Doctor Who- I had been meaning to get into this for a while. I had heard raves about David Tennant and kept meaning to sneak a peek, and just never did. Then Matt Smith took over, and boy oh boy, was I aboard the Tardis. He's spectacularly geek-chic certified, bowtie and all, with a delightful British accent and fantastic chemistry with this season's companion, Amy (Karen Gillan). Unlike most actresses whom I'm accused of girl-hating on, I don't hate Karen Gillan, quite the opposite, I want to be Amelia Pond's best friend, partially because she seems to be as awesome and adventurous as me and partially becuase I would also be hoping to be invited aboard to jet off to another dimension. The "Vincent and the Doctor" episode was quite engaging as well as the splendid season finale. Bring on the next season/series please!
The Dresden Files- I had just reviewed the first book in the series (see earlier post) and was aware of the show, but wasn't sure how to find it. Enter Hulu (again) stage left and voila! Another show that can keep me entertained for at least 45 minutes at a time. Again, it's procedural, but Paul Blackthorne's Harry, despite not wearing the outfits I would have expected, captures the blase attitude that masks the magical aptitude of Dresden just right. His delivery is great and Terrence Mann's Bob is a standout. It's better than any of the reality shows out there, I can guarantee you, and while it's not Fringe, it's also not crap either. It meddles somewhere in the in-between, much like Dresden himself.
Persons Unknown-I was completely prepared to scoff at this show; after all, it had been given the Death Row time slot (Saturdays at 8 pm on NBC) but, it's not terrible. It's an interesting premise and it's beginning to show some promise. People wake up, seemingly held hostage inside a deserted town. All of their needs are taken care of, they're just not allowed to step outside the town parameters. Slowly but surely, their stories, and the background of what's landed them there, is coming to light. While some of the acting is slightly off (I wasn't sad to see Tory go) I'm more and more intrigued with each passing episode. I'm trying not to get too invested though.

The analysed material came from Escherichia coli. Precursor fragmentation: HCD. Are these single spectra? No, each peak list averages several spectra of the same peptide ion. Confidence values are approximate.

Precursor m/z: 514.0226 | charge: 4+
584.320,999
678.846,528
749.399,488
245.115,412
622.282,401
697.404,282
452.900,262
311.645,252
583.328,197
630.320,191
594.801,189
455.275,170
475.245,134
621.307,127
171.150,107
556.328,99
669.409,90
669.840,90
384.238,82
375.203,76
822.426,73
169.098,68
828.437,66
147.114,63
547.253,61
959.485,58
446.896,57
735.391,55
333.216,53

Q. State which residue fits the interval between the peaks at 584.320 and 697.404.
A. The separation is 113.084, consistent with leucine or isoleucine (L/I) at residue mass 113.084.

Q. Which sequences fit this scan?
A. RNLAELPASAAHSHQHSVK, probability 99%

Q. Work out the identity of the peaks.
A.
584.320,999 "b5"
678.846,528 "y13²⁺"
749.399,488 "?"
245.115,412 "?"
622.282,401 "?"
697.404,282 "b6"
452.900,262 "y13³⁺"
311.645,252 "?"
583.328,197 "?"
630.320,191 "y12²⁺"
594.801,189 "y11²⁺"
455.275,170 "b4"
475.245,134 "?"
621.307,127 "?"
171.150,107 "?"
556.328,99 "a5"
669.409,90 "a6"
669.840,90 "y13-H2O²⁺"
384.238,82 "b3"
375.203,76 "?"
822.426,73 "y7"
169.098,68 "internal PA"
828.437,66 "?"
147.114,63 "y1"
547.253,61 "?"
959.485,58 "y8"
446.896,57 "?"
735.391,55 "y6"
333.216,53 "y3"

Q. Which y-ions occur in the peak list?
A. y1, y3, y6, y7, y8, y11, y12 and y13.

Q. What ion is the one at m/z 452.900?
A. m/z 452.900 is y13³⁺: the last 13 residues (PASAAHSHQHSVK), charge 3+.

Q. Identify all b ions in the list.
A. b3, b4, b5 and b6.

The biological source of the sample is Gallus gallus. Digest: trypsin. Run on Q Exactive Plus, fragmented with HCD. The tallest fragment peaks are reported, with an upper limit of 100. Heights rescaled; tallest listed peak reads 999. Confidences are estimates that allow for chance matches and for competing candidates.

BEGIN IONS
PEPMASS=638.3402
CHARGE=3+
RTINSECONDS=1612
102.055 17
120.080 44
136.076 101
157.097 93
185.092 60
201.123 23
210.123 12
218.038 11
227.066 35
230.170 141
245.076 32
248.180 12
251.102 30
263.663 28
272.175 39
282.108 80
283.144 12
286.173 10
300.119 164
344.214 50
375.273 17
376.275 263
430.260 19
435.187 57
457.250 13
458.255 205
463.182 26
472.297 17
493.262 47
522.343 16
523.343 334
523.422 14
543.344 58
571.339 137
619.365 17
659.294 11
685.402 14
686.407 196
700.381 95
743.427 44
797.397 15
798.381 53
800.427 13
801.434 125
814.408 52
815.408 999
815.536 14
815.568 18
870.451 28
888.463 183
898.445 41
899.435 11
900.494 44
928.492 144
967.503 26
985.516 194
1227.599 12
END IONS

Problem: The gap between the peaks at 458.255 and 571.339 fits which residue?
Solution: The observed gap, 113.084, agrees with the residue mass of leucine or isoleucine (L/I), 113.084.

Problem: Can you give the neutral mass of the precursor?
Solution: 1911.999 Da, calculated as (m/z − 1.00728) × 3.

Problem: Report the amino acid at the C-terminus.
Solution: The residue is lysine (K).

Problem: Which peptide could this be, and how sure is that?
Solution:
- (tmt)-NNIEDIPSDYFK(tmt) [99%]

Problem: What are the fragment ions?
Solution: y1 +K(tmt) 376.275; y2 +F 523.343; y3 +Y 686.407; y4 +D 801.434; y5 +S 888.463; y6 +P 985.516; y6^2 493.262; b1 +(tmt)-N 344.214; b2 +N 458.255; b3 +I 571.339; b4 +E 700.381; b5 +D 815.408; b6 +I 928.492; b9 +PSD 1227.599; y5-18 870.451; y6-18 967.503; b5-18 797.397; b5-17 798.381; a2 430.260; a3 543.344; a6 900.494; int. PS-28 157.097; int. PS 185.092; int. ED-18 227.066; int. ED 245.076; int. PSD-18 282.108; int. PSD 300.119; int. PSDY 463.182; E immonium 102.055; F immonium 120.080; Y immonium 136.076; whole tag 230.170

Warehouse 13 & Eureka: Yes both of these shows have been on for at least one season that I haven't seen (in Eureka's case it's been on for 3 seasons that I haven't seen, but now plan on going back to) but I feel like each week is such a story in itself that it's not necessary. It's not like The Sopranos or Fringe where it's almost necessary to see each episode in succession, but they're entertaining. While I find Warehouse 13 to be slightly more camp than Eureka, I enjoy both and Allison Scagliotti's Claudia would be invited to a Girls Night Out with me and Amy Pond. It would probably involve lots of time traveling shennanigans during which Jane Austen's pen would get stolen from the Warehouse, we'd be transported back to early 19th century England and would need the combined charm of Mr. Darcy, Mr. Edward Ferrar and Mr. Knightley to get us back home. Sorry, my total geek took over for a minute. Either way, it's ironic to me how many great female characters there are in Sci-Fi series, but how many totally boring and crap ones are in regular shows. Why is that?
Rubicon-Honestly, I was on board with this from the word GO! After having watched The Pacific this year, James Badge Dale became an actor that I was definitely going to keep my eye on, and what should one of his next projects be, but a show about conspiracy theories?! It's like those crazy folks at AMC went digging around into my brain and pulled out all of the best parts, mixed them in a bowl and serve them up to me on Sunday nights. Situated in the comfy place in front of Mad Men, I'm in this one for the long haul.
The Good Wife-I started watching because it got a boatload of Emmy nominations and because my crush on Josh Charles just won't go away. It's ok, it's not Earth shatteringly great, and it's kind of just another Lawyer Show, but it's better than a lot of other stuff, I suppose.
So what am I not watching that I should be watching (warning: Anyone who says The Jersey Shore or Big Brother will be removed from my Facebook friends list immediately). Am I the only one filling time in a crappy movie summer with television?